Carole Nash
Content Writer
Published: 11th December 2017

When Suzuki went away to liven up their GSX-R600 for 2011, many were expecting a new dawn for the 600 sports bike. Despite reducing weight by 9kg, upping the power and paying extra attention to suspension and braking requirements, the end result wasn’t a giant leap for 600 kind, instead it was more a case of taking a very capable machine and making it better in all areas. With a claimed top speed of over 160mph, perhaps we’ve reached the ceiling of 600cc development? Maybe that’s why these days most middleweight supersport bikes are not even 600s anymore, with bigger engines to get more performance, while many manufacturers have abandoned the sector all together.


When this bike was new in 2011 it ruled the 600 roost and it’s easy to see why. The GSX-R brand is still extremely strong and the 600 looks very much like the 750 and 1000 of the day. Under the bodywork there’s a reworked engine that had a close ratio gearbox and the weight shaved from it wherever possible. The end result was an impressive 125bhp claimed by Suzuki. The bike was lighter too and had top notch Brembo Monobloc calipers tacked to the Showa Big Piston Forks (BPF), which is what everyone was talking about back then. The whole design has hardly been tampered with since it’s 2011, with only graphic changes, largely due to the decline in the 600cc sector and partly because, as we already suggested, the evolution of middleweight sports bikes has reached something of a peak.

Suzuki GSX-R600 L1

Suzuki also raced the bike in various supersport championships around the world. Despite being the poor relation to Honda, Kawasaki and Yamaha on the world stage, the GSX-R600 performed well in national series, winning the 2011 British Supersport Championship with Alastair Seeley on board.


Despite sales of new supersports bikes being on the floor, there are still plenty on the road and they remain strong in the second hand market.


What’s it like to ride?

A 600 sports bike is always going to be an acquired taste. It’s not for everyone so always try before you buy, especially if it’s to be your only form of transport. These bikes are designed to be ridden on the track and are physically fairly small, with lots of weight being transferred through the rider’s wrists. The close ratio gearbox means that first gear is very tall and not ideal for town work, but the closer cogs are further up the range and will get you the best from that 599cc engine. Pillions need not apply. This is a bike that’s designed for rider pleasure only. Getting the best from it can be rewarding once you’ve gelled, but these traits remain true to all bikes of this ilk, including the Yamaha YZF-R6 and Kawasaki ZX-6R. Those lightened pistons allow the motor to spin up that bit faster, and that’s noticeable especially on track, although there’s actually a fair amount of torque if you work your left foot to get the best from it.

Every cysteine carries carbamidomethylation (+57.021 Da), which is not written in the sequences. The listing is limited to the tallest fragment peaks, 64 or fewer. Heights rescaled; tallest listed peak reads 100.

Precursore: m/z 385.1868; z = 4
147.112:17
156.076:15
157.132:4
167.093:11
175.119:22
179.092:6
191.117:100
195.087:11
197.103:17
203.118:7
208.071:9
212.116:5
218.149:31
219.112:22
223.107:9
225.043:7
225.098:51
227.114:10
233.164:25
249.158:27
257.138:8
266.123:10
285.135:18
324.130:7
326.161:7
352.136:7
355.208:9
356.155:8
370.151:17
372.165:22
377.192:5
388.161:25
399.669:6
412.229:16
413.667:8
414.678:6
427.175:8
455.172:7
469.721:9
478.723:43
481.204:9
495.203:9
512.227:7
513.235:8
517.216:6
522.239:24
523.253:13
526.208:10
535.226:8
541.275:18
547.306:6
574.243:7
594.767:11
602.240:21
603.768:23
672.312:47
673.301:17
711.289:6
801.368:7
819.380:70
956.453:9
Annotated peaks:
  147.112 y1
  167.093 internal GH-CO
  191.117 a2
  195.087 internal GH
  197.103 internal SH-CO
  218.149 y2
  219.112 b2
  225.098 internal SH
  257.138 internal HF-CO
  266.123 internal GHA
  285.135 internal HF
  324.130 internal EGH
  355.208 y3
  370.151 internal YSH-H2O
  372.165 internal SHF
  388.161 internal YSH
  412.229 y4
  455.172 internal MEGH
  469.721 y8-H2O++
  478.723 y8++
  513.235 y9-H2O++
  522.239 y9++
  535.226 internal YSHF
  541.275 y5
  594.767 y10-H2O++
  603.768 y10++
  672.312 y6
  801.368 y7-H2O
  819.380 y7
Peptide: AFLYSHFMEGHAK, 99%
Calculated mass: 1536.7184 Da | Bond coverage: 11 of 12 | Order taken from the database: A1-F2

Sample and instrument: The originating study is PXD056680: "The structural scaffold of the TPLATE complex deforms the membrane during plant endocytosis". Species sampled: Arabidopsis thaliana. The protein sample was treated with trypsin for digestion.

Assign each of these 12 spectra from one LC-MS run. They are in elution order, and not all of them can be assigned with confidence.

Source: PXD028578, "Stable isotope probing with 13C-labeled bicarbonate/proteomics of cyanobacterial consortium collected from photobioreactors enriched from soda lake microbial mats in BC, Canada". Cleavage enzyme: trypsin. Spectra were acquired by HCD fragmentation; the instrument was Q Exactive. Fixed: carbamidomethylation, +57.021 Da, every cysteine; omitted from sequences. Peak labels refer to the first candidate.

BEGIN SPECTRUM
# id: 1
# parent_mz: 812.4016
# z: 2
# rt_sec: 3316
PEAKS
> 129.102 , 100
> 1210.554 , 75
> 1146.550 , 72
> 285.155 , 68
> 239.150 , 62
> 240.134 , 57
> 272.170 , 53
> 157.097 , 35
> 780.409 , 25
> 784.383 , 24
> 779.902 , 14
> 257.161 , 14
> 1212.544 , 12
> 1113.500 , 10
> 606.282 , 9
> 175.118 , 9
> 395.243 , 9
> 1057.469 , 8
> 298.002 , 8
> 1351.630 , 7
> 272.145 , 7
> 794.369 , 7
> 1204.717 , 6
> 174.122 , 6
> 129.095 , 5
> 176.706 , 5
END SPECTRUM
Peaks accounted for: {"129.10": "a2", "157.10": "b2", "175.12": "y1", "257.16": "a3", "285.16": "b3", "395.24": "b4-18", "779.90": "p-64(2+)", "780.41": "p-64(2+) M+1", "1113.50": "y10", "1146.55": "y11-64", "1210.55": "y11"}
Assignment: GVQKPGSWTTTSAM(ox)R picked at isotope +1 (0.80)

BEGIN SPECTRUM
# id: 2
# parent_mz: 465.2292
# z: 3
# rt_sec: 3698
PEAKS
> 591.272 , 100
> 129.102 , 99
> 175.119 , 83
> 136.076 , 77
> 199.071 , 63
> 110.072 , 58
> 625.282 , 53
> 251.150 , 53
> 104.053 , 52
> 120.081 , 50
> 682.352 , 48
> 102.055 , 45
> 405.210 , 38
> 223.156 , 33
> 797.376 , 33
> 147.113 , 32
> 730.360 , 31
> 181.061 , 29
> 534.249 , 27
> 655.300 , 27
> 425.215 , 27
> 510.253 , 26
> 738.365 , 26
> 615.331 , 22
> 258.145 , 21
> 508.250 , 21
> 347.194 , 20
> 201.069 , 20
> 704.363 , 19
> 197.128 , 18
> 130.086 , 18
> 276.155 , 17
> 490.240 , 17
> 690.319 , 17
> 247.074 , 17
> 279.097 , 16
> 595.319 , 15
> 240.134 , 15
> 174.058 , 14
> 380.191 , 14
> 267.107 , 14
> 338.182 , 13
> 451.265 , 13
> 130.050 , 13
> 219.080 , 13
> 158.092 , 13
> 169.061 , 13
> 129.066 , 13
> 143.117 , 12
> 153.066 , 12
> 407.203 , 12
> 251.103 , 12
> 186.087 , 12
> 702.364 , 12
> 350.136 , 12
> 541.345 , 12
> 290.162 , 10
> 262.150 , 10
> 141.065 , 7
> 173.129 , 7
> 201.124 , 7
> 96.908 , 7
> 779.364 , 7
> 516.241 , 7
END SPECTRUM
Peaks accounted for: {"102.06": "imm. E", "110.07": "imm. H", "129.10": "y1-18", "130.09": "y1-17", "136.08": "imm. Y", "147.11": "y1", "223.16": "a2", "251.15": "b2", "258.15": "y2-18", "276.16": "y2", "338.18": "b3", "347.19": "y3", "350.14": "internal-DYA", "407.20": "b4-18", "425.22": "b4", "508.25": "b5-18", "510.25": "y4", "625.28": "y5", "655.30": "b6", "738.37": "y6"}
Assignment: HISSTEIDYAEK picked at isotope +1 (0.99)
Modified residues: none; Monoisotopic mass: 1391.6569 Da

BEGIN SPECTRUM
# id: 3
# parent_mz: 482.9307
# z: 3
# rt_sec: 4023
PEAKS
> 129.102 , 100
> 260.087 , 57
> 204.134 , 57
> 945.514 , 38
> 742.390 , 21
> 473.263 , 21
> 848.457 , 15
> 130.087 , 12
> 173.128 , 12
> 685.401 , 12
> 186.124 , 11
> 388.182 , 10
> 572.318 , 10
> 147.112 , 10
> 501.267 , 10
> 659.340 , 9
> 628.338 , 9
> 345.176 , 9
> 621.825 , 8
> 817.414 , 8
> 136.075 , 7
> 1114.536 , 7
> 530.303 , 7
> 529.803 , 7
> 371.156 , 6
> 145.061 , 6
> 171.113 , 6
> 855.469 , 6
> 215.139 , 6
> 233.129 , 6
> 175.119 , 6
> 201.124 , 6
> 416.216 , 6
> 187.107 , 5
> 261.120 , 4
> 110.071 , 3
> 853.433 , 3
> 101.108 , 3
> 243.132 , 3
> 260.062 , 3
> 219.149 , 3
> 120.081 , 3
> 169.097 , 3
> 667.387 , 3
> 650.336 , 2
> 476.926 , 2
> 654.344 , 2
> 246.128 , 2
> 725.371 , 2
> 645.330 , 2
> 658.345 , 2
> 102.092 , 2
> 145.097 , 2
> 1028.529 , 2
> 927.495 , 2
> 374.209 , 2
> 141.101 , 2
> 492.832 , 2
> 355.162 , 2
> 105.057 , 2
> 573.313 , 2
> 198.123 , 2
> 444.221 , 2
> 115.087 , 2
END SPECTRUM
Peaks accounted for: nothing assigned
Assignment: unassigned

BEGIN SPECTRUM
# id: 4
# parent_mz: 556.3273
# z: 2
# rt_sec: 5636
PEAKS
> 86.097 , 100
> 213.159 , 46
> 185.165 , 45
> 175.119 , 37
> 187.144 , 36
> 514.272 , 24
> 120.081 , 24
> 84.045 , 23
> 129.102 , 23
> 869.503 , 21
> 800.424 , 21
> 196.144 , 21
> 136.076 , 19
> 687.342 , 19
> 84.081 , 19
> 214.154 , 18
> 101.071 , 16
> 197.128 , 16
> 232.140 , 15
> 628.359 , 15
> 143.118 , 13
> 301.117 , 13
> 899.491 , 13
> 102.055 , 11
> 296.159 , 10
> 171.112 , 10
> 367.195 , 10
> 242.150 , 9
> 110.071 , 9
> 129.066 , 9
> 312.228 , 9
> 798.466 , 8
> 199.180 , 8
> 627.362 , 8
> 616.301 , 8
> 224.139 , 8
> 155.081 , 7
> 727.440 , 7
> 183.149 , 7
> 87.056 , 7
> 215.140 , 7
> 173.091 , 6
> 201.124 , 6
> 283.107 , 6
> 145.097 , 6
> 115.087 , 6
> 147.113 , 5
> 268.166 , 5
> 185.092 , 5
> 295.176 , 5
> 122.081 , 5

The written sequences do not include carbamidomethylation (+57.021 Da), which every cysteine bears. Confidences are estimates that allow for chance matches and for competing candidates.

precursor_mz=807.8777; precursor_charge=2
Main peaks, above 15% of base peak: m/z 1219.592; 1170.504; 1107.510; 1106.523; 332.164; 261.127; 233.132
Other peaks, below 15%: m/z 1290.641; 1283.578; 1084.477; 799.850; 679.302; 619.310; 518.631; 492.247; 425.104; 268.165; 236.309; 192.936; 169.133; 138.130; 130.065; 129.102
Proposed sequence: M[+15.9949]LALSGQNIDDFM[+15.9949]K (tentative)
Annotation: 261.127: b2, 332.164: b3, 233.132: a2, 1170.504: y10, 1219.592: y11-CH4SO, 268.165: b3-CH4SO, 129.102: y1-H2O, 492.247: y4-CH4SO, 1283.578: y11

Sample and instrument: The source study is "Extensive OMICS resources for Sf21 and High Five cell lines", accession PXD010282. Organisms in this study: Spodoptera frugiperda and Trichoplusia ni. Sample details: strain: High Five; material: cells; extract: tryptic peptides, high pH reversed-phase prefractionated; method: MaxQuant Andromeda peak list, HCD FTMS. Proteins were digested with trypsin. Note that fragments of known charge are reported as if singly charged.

Suzuki GSX-R600 L1

Many will end up on the track and with suspension set up correctly, the GSX-R600 will still embarrass bigger and newer bikes.


What to look for?

We spoke to Vinny Styles, Sales Manager at Suzuki dealership Wheels Motorcycles in Peterborough. He says: “This is one of our most popular used bikes, we sell loads of these and there’s no sign of that changing. The bodywork is pretty flimsy on this model. Suzuki went to town trimming the fat and (as a result) the fairing panels are very thin, it doesn’t take much to crack them. The engine is bulletproof, but you should always try to find a bike with a service history for peace of mind, and also to make it easier to resell if you decide a 600 is too focused for your needs. Wheels can easily buckle so always check those out too. There are plenty of these out there, so never rush and buy the first one, or the cheapest!”


What to look for?

We spoke to Chris Tombleson at Grumpy 1260, they service lots of bikes and often see things that we don’t. He added: “It wasn’t too long ago that 125bhp was the territory for litre bikes. The GSX-R600 shows how far we’ve come. They don’t crash too well. Suzuki reduced the weight of the frame, which also made them less strong if they are involved in an accident. We’ve seen bikes that have snapped in half after an incident! Check for any frame damage and walk away if you find any. Many of these are used on the track, then get the road bits replaced once their track days are over. Always look for a service history, not just because you know it’s been looked after, but it will also prove that it’s been a road bike!”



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